Join Date
    Dec 2005

    Default Re: Trojan attaches to regedit.

    Firstly and besides the point, the dll cache folder in the windows \systen32 is usually hidden by default. Just open the system 32 folderf up and under the "Tools" at the top, select the "Folder Options" and select the "View" tab and uncheck the "HIde extensions to known file types" and uncheck the "Hide protected operating systmes (recommended)". Click the "Yes" button in the popup and then "Apply" and "OK" that previous panel.Ok, try to find the registry in a differnet way. So in the WINDOWS\system32\ folder look for a file called regedt32.exe and double click on it and select the Open. If it opens up, then you are in the registry itself and have bypassed the windows dressing form the registry and gone thorough the windows OS usual doorway instead. So your access to the registry is still available.I would suggest to do system file check- the windows recovery disk or operating disk will be needed- and that should replace the lost regedit.exe in the WINDOWS folder.So do this...First disconnect the internet and disble all security scanners and close all open windows or running progams.then...left click ... the Start > Run > type in command and OK > in the command prompt type in sfc /scannow and hit the Enter key of the keyboard. Be sure to leave a space between the sfc and the /scannow. Then get ready and put put the windows recovery or OS CD or DVD into the media drive - it will ask for the disk for verifing or checking the windows OS. Do just that and insert the disk..... Then..Just ignore the big blue window and instead concentrate on the little progress bar window. And go for a break for about fifteen or twenty minutes. Once it is finished, windows says nothing and the command just stares back at you, then type in the command exit and hit the Enter key. Eject the media disk and immediately reboot or restart the PC.Upon the restart, the regedit.exe should be back in the WINDOWS folder.Hope this helps you. ...Cheers....OLdsod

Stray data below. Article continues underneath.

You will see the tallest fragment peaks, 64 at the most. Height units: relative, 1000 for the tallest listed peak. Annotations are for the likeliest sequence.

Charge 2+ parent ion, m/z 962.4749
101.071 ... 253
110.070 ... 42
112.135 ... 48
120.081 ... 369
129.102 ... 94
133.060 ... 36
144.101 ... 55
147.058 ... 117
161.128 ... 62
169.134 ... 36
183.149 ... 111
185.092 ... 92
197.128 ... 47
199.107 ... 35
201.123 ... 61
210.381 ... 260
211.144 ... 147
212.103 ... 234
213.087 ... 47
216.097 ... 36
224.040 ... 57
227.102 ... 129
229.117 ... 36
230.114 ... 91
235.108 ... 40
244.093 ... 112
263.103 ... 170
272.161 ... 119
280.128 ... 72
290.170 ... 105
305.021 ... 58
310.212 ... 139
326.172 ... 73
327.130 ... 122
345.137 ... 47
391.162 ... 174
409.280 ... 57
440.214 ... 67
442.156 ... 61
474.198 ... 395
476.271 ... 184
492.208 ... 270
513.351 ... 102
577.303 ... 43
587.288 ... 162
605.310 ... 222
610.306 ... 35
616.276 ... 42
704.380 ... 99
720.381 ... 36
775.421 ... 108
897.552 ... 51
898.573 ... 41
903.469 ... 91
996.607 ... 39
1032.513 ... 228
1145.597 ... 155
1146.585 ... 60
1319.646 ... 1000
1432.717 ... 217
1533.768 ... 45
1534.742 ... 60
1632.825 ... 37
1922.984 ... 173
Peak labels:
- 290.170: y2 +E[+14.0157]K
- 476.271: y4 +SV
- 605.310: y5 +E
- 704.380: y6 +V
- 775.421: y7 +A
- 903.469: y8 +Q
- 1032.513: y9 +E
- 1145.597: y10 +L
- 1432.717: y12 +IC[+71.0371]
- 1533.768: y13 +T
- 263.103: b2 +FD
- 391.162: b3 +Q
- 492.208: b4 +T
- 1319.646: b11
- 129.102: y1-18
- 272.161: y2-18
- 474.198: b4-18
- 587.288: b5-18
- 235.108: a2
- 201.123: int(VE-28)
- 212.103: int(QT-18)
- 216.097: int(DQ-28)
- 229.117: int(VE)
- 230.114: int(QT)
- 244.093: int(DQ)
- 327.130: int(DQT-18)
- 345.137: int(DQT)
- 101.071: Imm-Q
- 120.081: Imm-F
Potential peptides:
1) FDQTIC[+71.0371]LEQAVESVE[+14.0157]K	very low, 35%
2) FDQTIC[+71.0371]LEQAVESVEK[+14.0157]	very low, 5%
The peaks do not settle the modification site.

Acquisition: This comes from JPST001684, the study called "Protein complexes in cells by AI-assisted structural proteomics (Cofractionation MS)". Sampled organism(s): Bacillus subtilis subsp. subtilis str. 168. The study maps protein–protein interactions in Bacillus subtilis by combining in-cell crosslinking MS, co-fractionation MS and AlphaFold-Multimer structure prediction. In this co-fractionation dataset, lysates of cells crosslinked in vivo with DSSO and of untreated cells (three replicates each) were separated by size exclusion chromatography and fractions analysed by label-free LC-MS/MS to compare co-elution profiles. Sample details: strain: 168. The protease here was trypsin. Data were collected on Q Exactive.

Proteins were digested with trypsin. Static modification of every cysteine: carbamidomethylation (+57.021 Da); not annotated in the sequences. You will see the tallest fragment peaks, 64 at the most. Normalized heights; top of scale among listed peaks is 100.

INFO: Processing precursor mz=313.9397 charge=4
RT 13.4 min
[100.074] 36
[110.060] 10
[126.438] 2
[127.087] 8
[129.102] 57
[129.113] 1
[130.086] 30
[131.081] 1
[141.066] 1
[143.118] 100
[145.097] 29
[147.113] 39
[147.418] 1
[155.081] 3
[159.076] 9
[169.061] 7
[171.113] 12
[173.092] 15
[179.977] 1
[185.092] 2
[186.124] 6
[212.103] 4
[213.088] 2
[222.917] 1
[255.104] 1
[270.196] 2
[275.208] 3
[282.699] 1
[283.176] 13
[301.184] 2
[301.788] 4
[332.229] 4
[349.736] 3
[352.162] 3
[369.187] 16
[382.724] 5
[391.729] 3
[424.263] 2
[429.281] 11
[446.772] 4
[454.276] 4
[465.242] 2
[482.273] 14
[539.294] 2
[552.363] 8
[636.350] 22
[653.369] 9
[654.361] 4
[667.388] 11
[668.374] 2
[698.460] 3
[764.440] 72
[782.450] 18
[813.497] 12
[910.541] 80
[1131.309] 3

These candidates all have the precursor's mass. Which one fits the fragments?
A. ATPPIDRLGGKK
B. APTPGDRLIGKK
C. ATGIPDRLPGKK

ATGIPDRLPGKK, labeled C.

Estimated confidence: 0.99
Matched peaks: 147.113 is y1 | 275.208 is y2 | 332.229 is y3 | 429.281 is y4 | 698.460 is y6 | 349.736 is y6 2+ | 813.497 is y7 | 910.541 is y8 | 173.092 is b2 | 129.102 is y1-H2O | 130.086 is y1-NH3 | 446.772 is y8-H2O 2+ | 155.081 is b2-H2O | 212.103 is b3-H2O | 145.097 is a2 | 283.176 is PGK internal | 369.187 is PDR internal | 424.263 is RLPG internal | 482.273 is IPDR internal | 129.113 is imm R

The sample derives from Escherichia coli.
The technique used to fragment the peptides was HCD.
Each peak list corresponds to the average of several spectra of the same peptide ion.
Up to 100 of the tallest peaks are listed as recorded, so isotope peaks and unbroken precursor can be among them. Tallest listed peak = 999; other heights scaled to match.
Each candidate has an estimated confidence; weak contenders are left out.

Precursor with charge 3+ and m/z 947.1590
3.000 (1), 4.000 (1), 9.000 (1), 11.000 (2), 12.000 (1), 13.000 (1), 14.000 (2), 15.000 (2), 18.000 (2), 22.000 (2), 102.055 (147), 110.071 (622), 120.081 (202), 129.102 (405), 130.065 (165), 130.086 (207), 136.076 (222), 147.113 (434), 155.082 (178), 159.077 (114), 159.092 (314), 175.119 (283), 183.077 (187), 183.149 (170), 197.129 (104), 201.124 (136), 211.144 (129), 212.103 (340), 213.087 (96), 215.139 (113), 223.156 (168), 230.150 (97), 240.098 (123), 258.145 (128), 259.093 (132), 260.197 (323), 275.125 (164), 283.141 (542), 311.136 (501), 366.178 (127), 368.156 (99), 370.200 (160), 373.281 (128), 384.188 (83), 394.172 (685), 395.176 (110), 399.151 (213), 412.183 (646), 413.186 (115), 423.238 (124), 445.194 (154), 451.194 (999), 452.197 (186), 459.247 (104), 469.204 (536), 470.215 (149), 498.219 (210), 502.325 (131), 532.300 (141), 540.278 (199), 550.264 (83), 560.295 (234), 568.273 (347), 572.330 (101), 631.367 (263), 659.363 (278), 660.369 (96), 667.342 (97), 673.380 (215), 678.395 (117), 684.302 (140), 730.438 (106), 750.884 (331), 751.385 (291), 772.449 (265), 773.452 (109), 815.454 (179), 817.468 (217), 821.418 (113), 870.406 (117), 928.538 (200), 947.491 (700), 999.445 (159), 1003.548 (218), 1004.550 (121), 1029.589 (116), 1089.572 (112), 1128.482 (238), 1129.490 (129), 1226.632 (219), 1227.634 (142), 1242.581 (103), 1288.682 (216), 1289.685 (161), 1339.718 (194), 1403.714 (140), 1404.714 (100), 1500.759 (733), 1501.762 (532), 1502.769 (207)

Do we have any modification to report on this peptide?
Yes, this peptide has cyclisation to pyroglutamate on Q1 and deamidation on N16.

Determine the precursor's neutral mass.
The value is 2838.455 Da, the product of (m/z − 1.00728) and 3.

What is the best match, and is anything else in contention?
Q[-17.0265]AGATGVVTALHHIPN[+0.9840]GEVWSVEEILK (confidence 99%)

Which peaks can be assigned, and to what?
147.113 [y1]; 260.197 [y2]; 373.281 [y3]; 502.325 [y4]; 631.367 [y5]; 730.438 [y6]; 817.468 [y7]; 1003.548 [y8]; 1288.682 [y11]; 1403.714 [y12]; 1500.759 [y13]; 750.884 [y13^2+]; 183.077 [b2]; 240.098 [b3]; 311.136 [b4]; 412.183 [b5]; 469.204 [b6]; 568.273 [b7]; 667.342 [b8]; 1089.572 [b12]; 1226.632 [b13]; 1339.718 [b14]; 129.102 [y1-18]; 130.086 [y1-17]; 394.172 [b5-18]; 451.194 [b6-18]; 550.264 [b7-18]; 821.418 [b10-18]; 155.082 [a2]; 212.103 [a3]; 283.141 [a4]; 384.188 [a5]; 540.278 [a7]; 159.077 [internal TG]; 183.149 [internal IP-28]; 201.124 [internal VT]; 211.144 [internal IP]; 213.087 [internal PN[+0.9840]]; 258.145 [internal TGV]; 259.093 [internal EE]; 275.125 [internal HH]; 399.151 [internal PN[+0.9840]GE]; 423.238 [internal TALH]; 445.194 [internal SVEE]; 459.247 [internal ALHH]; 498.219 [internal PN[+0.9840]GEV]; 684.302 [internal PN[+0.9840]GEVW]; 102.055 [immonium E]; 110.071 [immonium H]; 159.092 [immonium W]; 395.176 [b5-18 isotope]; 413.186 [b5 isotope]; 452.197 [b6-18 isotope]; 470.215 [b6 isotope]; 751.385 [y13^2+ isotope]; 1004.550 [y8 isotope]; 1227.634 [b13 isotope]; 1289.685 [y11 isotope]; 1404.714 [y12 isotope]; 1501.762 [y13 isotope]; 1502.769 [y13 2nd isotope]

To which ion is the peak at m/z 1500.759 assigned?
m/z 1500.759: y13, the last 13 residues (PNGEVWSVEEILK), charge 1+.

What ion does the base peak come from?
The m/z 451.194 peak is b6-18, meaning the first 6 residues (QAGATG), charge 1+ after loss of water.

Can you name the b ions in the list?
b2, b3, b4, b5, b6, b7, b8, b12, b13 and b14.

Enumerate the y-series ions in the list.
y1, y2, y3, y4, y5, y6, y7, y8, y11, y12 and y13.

Best regards.

  9. #9
    Join Date
    Dec 2005

    Default Re: Trojan attaches to regedit.

    Also the regedit can be restored in the registry itself- just open the regedt32.exe for enterance.Then follow the advice given here,,,,,,,,,,,,,,,,,,,or just make this key HKEY_CURRENT_USER\Software\Microsoft\Windows\Curre ntVersion\Applets\Regedithave just this in the right panel....(Default) REG_SZ (value not set) and delete everything else in the right sided panel.I am not sure if this fix should work, but somebody may try it and find out. Cheers, Oldsod
    Best regards.

  10. #10
    powerwgn Guest

    Default Re: Trojan attaches to regedit.

    My wife and I each have a computer running security suite 7.0 on a shared router connected to cable.
    They each run the virus checker at the same time and each got this same error.
    I am not at the same level that everybody else seems to be on this forum.
    I have 3 questions:
    How do I fix the problem.
    I need it in a simple outline form.2.
    How did Security Suites allow this to happen?3.
    What has to happen so it does not happen again?
    It was nice to see our computers were not the only ones with the problem.
    PowerwgnPS: my
    expertise lies in old Dodge Power Wagons